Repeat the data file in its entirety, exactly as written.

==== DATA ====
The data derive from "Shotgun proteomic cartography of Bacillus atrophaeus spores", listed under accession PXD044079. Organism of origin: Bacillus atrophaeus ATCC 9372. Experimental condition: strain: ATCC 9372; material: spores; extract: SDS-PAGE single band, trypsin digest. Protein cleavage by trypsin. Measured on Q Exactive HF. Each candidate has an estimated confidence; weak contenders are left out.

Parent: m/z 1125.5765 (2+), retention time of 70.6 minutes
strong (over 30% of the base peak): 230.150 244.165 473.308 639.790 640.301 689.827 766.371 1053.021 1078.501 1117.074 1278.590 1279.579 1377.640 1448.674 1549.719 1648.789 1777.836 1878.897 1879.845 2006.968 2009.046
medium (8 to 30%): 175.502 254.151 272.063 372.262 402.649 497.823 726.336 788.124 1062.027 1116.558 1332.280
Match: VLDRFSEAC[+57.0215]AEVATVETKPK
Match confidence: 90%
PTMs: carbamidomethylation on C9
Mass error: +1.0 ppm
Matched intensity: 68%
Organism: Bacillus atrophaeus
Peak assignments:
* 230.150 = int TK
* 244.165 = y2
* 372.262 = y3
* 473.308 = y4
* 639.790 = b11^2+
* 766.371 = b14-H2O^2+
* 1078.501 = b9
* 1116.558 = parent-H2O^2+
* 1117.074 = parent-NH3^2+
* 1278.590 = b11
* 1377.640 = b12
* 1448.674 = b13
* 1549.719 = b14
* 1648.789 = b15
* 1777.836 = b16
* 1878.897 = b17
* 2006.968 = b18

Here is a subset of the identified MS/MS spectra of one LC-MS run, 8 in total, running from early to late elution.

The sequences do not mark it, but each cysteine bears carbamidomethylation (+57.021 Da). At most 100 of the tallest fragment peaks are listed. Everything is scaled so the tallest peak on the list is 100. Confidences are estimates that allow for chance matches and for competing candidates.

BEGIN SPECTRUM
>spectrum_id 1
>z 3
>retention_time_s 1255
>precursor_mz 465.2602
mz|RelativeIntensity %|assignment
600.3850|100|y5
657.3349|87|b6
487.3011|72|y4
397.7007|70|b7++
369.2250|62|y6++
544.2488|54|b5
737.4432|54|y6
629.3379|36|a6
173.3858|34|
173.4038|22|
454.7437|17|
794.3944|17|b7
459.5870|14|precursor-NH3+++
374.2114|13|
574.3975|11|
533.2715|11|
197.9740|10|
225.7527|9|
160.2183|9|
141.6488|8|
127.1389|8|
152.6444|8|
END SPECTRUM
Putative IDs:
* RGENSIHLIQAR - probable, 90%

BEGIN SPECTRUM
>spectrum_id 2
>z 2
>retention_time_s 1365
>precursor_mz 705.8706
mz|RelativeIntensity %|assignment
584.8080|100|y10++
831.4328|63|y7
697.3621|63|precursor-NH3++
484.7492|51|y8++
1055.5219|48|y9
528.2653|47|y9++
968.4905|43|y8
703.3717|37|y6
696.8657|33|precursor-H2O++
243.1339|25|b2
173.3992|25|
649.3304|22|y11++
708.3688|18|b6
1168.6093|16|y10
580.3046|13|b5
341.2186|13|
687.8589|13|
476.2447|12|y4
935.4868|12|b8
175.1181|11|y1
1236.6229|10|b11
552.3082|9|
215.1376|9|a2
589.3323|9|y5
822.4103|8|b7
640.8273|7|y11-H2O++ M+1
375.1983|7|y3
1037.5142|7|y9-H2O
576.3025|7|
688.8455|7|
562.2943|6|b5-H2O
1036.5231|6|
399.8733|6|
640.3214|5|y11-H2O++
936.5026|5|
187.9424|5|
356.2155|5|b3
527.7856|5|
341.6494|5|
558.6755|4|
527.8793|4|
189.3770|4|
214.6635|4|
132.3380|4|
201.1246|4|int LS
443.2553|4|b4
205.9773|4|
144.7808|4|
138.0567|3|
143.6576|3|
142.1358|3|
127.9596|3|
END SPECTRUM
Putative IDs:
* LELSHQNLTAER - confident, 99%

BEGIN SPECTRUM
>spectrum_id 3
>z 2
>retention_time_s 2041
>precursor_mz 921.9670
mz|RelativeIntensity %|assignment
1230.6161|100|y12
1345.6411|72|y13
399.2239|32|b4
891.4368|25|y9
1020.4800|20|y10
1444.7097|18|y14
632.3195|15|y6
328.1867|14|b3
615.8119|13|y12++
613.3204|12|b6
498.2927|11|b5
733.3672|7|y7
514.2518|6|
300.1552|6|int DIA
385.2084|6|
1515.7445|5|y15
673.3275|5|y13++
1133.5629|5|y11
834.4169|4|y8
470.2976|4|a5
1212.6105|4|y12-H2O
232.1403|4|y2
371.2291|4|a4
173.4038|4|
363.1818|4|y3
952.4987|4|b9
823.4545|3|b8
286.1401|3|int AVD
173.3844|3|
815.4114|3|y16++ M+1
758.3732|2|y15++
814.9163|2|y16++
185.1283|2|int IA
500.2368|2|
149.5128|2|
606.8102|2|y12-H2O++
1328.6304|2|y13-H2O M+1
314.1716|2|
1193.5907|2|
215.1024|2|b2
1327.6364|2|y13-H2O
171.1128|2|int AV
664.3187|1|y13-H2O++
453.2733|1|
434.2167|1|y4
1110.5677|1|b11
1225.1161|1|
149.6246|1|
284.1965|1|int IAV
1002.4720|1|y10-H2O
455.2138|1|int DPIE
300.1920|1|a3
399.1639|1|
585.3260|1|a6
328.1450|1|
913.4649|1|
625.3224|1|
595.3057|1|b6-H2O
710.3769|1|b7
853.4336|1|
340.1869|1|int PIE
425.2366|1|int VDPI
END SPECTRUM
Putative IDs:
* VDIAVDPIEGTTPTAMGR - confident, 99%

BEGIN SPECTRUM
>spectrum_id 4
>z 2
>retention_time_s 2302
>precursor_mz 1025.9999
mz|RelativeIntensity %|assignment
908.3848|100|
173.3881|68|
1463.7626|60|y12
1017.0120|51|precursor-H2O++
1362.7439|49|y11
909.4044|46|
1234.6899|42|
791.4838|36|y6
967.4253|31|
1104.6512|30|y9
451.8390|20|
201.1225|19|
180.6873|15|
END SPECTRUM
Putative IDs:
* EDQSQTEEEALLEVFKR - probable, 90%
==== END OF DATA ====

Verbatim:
The data derive from "Shotgun proteomic cartography of Bacillus atrophaeus spores", listed under accession PXD044079. Organism of origin: Bacillus atrophaeus ATCC 9372. Experimental condition: strain: ATCC 9372; material: spores; extract: SDS-PAGE single band, trypsin digest. Protein cleavage by trypsin. Measured on Q Exactive HF. Each candidate has an estimated confidence; weak contenders are left out.

Parent: m/z 1125.5765 (2+), retention time of 70.6 minutes
strong (over 30% of the base peak): 230.150 244.165 473.308 639.790 640.301 689.827 766.371 1053.021 1078.501 1117.074 1278.590 1279.579 1377.640 1448.674 1549.719 1648.789 1777.836 1878.897 1879.845 2006.968 2009.046
medium (8 to 30%): 175.502 254.151 272.063 372.262 402.649 497.823 726.336 788.124 1062.027 1116.558 1332.280
Match: VLDRFSEAC[+57.0215]AEVATVETKPK
Match confidence: 90%
PTMs: carbamidomethylation on C9
Mass error: +1.0 ppm
Matched intensity: 68%
Organism: Bacillus atrophaeus
Peak assignments:
* 230.150 = int TK
* 244.165 = y2
* 372.262 = y3
* 473.308 = y4
* 639.790 = b11^2+
* 766.371 = b14-H2O^2+
* 1078.501 = b9
* 1116.558 = parent-H2O^2+
* 1117.074 = parent-NH3^2+
* 1278.590 = b11
* 1377.640 = b12
* 1448.674 = b13
* 1549.719 = b14
* 1648.789 = b15
* 1777.836 = b16
* 1878.897 = b17
* 2006.968 = b18

Here is a subset of the identified MS/MS spectra of one LC-MS run, 8 in total, running from early to late elution.

The sequences do not mark it, but each cysteine bears carbamidomethylation (+57.021 Da). At most 100 of the tallest fragment peaks are listed. Everything is scaled so the tallest peak on the list is 100. Confidences are estimates that allow for chance matches and for competing candidates.

BEGIN SPECTRUM
>spectrum_id 1
>z 3
>retention_time_s 1255
>precursor_mz 465.2602
mz|RelativeIntensity %|assignment
600.3850|100|y5
657.3349|87|b6
487.3011|72|y4
397.7007|70|b7++
369.2250|62|y6++
544.2488|54|b5
737.4432|54|y6
629.3379|36|a6
173.3858|34|
173.4038|22|
454.7437|17|
794.3944|17|b7
459.5870|14|precursor-NH3+++
374.2114|13|
574.3975|11|
533.2715|11|
197.9740|10|
225.7527|9|
160.2183|9|
141.6488|8|
127.1389|8|
152.6444|8|
END SPECTRUM
Putative IDs:
* RGENSIHLIQAR - probable, 90%

BEGIN SPECTRUM
>spectrum_id 2
>z 2
>retention_time_s 1365
>precursor_mz 705.8706
mz|RelativeIntensity %|assignment
584.8080|100|y10++
831.4328|63|y7
697.3621|63|precursor-NH3++
484.7492|51|y8++
1055.5219|48|y9
528.2653|47|y9++
968.4905|43|y8
703.3717|37|y6
696.8657|33|precursor-H2O++
243.1339|25|b2
173.3992|25|
649.3304|22|y11++
708.3688|18|b6
1168.6093|16|y10
580.3046|13|b5
341.2186|13|
687.8589|13|
476.2447|12|y4
935.4868|12|b8
175.1181|11|y1
1236.6229|10|b11
552.3082|9|
215.1376|9|a2
589.3323|9|y5
822.4103|8|b7
640.8273|7|y11-H2O++ M+1
375.1983|7|y3
1037.5142|7|y9-H2O
576.3025|7|
688.8455|7|
562.2943|6|b5-H2O
1036.5231|6|
399.8733|6|
640.3214|5|y11-H2O++
936.5026|5|
187.9424|5|
356.2155|5|b3
527.7856|5|
341.6494|5|
558.6755|4|
527.8793|4|
189.3770|4|
214.6635|4|
132.3380|4|
201.1246|4|int LS
443.2553|4|b4
205.9773|4|
144.7808|4|
138.0567|3|
143.6576|3|
142.1358|3|
127.9596|3|
END SPECTRUM
Putative IDs:
* LELSHQNLTAER - confident, 99%

BEGIN SPECTRUM
>spectrum_id 3
>z 2
>retention_time_s 2041
>precursor_mz 921.9670
mz|RelativeIntensity %|assignment
1230.6161|100|y12
1345.6411|72|y13
399.2239|32|b4
891.4368|25|y9
1020.4800|20|y10
1444.7097|18|y14
632.3195|15|y6
328.1867|14|b3
615.8119|13|y12++
613.3204|12|b6
498.2927|11|b5
733.3672|7|y7
514.2518|6|
300.1552|6|int DIA
385.2084|6|
1515.7445|5|y15
673.3275|5|y13++
1133.5629|5|y11
834.4169|4|y8
470.2976|4|a5
1212.6105|4|y12-H2O
232.1403|4|y2
371.2291|4|a4
173.4038|4|
363.1818|4|y3
952.4987|4|b9
823.4545|3|b8
286.1401|3|int AVD
173.3844|3|
815.4114|3|y16++ M+1
758.3732|2|y15++
814.9163|2|y16++
185.1283|2|int IA
500.2368|2|
149.5128|2|
606.8102|2|y12-H2O++
1328.6304|2|y13-H2O M+1
314.1716|2|
1193.5907|2|
215.1024|2|b2
1327.6364|2|y13-H2O
171.1128|2|int AV
664.3187|1|y13-H2O++
453.2733|1|
434.2167|1|y4
1110.5677|1|b11
1225.1161|1|
149.6246|1|
284.1965|1|int IAV
1002.4720|1|y10-H2O
455.2138|1|int DPIE
300.1920|1|a3
399.1639|1|
585.3260|1|a6
328.1450|1|
913.4649|1|
625.3224|1|
595.3057|1|b6-H2O
710.3769|1|b7
853.4336|1|
340.1869|1|int PIE
425.2366|1|int VDPI
END SPECTRUM
Putative IDs:
* VDIAVDPIEGTTPTAMGR - confident, 99%

BEGIN SPECTRUM
>spectrum_id 4
>z 2
>retention_time_s 2302
>precursor_mz 1025.9999
mz|RelativeIntensity %|assignment
908.3848|100|
173.3881|68|
1463.7626|60|y12
1017.0120|51|precursor-H2O++
1362.7439|49|y11
909.4044|46|
1234.6899|42|
791.4838|36|y6
967.4253|31|
1104.6512|30|y9
451.8390|20|
201.1225|19|
180.6873|15|
END SPECTRUM
Putative IDs:
* EDQSQTEEEALLEVFKR - probable, 90%